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[teacherartexchange] Kandinsky and music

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From: Pam Stephens (pgstephens_at_TeacherArtExchange)
Date: Sun Feb 18 2007 - 08:58:48 PST


Chris:

Kandinsky is generally considered to have had the neural condition called
synaesthesia wherein two senses cross over or combine. Not only was he
deeply influenced by music, but Kandinsky is believed to have seen it. Much
of his work is believed to be visual representations of music; what he
actually saw in his mind's eye when he heard musical sound. Wagner's
"Lohengrin" was an early influence upon Kandinsky's art.

Sometime later Kandinsky was closely aligned with the thinking of Viennese
composer, Arnold Schoenberg, whose music rejected thematic repetition.
Listen to some of Schoenberg's music and you'll see an immediate
correlation. Kandinsky's thinking was also aligned with Russian composer
Scriabin who looked for similarities between tone and color. Scriabin's
symphony "Prometheus: A Poem of Fire" is an example of this.

It's interesting that Kandinsky, who was also a trained musician, felt that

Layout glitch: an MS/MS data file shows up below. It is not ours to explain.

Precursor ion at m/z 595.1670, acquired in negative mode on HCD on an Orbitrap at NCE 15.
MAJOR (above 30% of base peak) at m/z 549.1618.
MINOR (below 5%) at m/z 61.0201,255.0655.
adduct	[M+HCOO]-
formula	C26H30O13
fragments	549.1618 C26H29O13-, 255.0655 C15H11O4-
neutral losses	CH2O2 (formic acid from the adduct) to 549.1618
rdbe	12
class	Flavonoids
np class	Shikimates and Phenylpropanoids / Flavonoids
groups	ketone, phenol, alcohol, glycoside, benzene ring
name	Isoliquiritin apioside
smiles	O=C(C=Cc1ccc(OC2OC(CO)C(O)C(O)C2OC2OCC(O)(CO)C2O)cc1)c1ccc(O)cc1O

music was a superior language to painting. His goal was what the German
language refers to as "gesamtkuntswerk" (total work of art).

There are some interesting studies that have been and that are being
conducted in synaesthesia. One classic study asks people to look at a
star-like shape and a more rounded shape. When asked to identify the "kiki"
or "bouba" shape, most people call the pointed shape Kiki because the word
sounds pointed. In similar fashion, bouba sounds rounded. Here's a
non-academic site that shows the test.
http://jrandolp.wordpress.com/2007/01/26/the-kikibouba-experiment-and-the-hystricine-finnish-language/

Although this probably seems off base from the original question about music
and Kandinsky, consider that Kandinsky--because of synaesthesia--more than
likely saw in his mind's eye colors and shapes that were associated with
musical sound and that he transcribed in paint what he saw.

Sorry to get so off track, but I have recently been reading and writing
about this topic and find it fascinating. I'd be curious to see what sort of
artwork your students create.

From Sedona,
Pam

***************************************
Pamela Geiger Stephens, PhD
Northern Arizona University
School of Art
Department of Art Education
PO Box 6020
Flagstaff, AZ 86011-6020

Pamela.Stephens@NAU.edu

http://pamstephens.blogspot.com/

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